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NHTSA considers regulations for underride guards on trucks

In some Kentucky accidents involving large trucks, motorists in cars skid underneath the trucks either from the rear or the side. These accidents, which are called underride collisions, often result in fatalities due to the top of the car being crushed by the underside of the trucks.

Large trucks are required to have underride guards on the rear to help prevent cars from going underneath. There aren't any safety standards about the material's quality or how the guards are constructed, however. This means that some guards do not provide much protection to cars at all. Trucks are also not required to have guards along their sides, meaning that motorists are unprotected from skidding underneath from the side or from the trucks coming over on top of them.

The National Highway Traffic Safety Administration is working to determine whether regulations need to be enacted about the guards. The agency may require truck owners to upgrade existing guards from two bars to four or to install guards along the sides of the trucks. Truck owners have expressed that upgrading their existing guards and installing ones along the sides might be too expensive while also reducing their profits because of needing to meet weight limits.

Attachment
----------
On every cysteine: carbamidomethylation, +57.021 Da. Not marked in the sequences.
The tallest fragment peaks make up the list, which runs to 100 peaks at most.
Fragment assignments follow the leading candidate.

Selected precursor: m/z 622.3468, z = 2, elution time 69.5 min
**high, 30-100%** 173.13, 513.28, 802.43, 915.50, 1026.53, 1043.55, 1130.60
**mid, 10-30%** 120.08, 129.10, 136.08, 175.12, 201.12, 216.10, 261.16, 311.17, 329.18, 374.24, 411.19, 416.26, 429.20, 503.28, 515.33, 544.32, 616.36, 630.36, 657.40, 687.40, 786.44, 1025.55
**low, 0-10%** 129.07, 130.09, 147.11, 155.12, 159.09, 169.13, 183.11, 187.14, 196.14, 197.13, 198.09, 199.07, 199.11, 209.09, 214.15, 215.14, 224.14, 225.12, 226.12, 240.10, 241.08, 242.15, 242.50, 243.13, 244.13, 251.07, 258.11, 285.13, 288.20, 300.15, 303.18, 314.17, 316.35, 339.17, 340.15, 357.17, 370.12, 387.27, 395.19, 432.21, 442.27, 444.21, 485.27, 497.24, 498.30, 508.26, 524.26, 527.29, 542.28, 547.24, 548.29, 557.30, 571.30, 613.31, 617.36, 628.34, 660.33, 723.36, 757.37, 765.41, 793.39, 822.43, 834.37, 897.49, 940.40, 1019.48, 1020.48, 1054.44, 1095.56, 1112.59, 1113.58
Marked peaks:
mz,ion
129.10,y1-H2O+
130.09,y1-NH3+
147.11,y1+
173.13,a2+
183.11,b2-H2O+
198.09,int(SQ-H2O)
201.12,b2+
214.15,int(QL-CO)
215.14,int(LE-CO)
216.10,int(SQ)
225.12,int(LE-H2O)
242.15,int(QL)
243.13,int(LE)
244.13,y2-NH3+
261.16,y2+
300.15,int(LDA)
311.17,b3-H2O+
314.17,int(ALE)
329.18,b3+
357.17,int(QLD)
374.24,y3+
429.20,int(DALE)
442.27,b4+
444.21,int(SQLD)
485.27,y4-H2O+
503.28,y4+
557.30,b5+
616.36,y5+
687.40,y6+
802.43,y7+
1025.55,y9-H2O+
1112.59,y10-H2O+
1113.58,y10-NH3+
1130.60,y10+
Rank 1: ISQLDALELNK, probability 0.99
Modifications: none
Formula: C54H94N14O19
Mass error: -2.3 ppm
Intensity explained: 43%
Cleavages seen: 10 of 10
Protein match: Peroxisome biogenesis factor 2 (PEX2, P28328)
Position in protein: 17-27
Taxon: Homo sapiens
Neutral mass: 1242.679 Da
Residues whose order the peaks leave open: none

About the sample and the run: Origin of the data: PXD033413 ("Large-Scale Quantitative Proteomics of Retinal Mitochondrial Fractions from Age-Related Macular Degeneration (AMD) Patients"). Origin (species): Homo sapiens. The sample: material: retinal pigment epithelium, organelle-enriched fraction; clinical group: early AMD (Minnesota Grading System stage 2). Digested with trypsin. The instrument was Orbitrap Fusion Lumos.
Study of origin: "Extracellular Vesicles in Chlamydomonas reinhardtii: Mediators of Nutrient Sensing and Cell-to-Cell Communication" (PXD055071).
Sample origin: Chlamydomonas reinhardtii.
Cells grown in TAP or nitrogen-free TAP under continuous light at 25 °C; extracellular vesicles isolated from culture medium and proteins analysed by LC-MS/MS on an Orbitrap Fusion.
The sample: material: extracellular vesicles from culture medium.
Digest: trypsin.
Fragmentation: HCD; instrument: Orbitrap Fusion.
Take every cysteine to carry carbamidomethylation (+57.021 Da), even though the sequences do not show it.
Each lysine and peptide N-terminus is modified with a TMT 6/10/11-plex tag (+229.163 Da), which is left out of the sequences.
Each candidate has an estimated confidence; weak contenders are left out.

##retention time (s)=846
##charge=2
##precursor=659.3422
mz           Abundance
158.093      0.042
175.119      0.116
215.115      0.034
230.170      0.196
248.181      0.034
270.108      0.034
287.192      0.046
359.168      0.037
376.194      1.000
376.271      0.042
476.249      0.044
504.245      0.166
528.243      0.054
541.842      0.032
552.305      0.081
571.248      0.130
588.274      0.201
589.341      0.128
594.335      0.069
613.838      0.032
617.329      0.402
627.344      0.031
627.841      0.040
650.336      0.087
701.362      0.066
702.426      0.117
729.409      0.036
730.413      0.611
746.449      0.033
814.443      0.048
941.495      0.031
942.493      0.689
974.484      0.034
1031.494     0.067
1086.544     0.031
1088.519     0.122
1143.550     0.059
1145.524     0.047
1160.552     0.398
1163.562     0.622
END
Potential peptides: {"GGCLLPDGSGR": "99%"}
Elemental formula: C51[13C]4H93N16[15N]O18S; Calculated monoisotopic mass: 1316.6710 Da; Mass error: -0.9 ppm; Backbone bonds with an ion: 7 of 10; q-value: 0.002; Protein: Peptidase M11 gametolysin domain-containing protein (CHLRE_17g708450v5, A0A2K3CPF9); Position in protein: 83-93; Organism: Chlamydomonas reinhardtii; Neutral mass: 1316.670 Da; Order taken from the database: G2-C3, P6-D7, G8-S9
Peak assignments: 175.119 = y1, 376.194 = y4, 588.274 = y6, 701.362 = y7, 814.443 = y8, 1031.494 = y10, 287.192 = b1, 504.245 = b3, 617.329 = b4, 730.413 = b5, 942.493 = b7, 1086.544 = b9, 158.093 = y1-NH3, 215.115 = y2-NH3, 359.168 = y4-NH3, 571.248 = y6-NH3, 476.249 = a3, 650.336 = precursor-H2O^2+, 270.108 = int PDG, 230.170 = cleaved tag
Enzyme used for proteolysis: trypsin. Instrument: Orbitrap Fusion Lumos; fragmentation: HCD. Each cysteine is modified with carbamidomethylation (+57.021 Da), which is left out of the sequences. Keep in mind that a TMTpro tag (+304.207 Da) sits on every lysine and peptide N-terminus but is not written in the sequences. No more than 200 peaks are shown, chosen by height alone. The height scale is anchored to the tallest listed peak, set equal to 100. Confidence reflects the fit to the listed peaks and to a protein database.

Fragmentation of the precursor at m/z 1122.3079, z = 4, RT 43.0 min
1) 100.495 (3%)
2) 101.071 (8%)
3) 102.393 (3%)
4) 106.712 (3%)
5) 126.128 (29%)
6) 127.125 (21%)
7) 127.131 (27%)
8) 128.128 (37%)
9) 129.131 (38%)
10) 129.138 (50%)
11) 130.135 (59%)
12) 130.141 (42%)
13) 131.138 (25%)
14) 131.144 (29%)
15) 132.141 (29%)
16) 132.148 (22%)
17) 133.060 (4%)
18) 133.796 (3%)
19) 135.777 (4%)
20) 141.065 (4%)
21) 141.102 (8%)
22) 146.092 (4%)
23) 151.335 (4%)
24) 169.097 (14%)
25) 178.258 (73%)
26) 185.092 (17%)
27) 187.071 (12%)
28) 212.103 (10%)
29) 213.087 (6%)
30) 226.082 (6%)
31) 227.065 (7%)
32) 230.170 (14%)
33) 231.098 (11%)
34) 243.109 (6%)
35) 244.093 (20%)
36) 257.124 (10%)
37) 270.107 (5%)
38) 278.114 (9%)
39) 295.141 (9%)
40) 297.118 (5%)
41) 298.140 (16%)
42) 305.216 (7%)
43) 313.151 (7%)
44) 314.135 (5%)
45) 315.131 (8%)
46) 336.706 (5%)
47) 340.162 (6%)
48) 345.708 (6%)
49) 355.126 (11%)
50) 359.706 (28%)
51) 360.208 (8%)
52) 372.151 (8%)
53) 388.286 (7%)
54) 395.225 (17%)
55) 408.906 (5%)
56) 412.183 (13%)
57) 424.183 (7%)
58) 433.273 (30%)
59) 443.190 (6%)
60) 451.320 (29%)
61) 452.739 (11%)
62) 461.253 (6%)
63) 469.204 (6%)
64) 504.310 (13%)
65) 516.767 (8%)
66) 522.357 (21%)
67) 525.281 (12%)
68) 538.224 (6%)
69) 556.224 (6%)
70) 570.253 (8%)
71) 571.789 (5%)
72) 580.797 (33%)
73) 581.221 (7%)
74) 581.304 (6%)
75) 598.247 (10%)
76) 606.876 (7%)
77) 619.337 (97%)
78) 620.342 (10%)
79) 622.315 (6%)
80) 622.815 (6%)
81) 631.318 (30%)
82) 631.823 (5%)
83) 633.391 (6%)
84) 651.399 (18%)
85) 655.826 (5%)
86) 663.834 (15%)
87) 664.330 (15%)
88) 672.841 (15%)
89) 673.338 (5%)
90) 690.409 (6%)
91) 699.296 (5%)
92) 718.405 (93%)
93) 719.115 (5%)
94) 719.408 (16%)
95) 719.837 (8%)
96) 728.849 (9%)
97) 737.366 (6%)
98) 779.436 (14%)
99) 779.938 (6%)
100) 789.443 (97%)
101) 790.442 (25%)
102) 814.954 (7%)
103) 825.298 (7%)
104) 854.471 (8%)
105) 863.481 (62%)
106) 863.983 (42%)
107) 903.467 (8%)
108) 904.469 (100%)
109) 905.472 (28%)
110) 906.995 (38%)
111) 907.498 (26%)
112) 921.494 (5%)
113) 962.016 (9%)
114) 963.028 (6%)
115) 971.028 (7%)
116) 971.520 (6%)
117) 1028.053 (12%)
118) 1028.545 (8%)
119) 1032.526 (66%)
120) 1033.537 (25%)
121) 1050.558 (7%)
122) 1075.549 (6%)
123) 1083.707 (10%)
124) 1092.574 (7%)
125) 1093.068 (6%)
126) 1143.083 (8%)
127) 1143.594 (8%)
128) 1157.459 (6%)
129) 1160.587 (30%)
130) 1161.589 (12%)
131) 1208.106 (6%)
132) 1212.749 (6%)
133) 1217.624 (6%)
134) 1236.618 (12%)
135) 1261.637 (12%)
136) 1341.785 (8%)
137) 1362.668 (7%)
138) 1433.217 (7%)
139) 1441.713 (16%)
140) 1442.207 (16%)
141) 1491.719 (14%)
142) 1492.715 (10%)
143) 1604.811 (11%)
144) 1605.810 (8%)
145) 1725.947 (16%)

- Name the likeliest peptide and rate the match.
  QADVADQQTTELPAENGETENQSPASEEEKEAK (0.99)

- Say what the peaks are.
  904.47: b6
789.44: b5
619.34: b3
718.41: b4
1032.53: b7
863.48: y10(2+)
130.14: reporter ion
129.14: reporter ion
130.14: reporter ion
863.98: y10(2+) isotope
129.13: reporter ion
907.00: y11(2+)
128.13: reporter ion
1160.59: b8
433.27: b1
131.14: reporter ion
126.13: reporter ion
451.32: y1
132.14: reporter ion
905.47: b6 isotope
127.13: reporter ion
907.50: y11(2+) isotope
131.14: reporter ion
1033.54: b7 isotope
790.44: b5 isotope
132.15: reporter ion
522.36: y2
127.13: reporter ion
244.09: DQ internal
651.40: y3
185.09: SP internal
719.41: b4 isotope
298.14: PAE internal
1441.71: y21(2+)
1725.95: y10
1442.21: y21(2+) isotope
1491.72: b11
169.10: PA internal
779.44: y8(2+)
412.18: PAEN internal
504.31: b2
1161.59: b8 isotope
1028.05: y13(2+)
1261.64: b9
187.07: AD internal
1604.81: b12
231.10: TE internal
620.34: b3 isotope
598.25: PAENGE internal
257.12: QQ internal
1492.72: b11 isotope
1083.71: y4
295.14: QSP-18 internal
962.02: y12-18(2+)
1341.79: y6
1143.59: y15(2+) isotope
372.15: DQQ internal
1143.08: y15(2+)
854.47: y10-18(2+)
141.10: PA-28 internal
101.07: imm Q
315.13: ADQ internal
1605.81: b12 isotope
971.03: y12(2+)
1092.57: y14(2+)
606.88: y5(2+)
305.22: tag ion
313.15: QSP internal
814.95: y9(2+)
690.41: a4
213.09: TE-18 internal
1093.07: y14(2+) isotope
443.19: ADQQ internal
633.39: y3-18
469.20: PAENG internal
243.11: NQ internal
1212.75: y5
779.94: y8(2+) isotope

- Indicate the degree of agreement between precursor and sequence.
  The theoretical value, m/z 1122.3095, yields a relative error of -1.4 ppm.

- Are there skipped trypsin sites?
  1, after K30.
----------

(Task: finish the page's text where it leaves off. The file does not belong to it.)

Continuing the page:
Big rig accidents have the potential to cause deaths and severe injuries to others who are on the road. While some are unavoidable, many others are caused by truck drivers who are speeding, driving under the influence, distracted or drowsy. Victims who are injured in a crash caused by a negligent truck driver may find it advisable to have the assistance of counsel when seeking compensation for medical expenses and other losses that have been sustained.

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